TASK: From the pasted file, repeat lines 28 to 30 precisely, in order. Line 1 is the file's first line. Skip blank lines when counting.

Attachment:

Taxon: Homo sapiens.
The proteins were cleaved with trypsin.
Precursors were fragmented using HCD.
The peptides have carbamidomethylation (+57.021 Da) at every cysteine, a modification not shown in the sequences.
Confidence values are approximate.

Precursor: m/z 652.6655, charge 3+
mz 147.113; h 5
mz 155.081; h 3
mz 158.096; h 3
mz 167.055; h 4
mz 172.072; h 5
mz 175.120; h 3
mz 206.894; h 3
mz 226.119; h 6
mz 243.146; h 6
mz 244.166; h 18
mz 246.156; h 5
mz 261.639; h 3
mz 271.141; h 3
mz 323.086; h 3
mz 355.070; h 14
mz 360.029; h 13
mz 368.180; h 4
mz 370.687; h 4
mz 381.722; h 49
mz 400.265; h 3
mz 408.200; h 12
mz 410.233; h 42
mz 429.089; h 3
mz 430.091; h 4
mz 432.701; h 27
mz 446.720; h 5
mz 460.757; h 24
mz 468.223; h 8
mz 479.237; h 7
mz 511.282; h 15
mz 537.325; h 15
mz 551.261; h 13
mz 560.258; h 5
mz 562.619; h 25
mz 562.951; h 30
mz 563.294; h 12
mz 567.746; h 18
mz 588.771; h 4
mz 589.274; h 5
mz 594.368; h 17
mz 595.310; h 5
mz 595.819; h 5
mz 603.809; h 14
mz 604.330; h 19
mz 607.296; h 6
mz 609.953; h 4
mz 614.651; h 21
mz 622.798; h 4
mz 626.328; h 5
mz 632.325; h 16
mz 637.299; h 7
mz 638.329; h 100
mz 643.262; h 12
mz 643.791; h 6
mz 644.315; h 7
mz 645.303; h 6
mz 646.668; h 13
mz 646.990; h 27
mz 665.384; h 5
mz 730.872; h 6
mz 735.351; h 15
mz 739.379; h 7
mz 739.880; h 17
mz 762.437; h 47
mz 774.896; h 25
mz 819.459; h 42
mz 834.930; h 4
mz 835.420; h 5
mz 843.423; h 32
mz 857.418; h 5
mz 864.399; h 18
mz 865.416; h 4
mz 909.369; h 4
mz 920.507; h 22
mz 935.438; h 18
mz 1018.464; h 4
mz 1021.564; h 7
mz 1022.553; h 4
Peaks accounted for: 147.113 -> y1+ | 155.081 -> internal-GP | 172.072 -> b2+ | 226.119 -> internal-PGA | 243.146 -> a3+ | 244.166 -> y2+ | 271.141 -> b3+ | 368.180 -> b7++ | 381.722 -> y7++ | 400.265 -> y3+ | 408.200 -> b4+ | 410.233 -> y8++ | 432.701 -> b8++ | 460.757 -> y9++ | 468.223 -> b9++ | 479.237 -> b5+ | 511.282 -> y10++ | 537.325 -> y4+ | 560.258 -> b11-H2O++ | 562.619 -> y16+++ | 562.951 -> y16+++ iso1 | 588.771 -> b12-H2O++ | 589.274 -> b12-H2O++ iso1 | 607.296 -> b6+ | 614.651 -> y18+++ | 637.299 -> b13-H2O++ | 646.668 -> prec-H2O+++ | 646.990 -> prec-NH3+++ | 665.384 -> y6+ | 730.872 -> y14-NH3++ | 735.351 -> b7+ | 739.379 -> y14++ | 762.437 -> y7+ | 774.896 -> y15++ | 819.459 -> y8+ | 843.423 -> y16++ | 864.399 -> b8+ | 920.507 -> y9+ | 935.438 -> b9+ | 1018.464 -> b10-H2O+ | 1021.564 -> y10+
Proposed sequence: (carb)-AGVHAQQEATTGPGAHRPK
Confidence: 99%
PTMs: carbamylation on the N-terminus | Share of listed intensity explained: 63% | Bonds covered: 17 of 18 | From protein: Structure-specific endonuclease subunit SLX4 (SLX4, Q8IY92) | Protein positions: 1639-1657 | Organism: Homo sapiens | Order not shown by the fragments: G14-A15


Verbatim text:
mz 410.233; h 42
mz 429.089; h 3
mz 430.091; h 4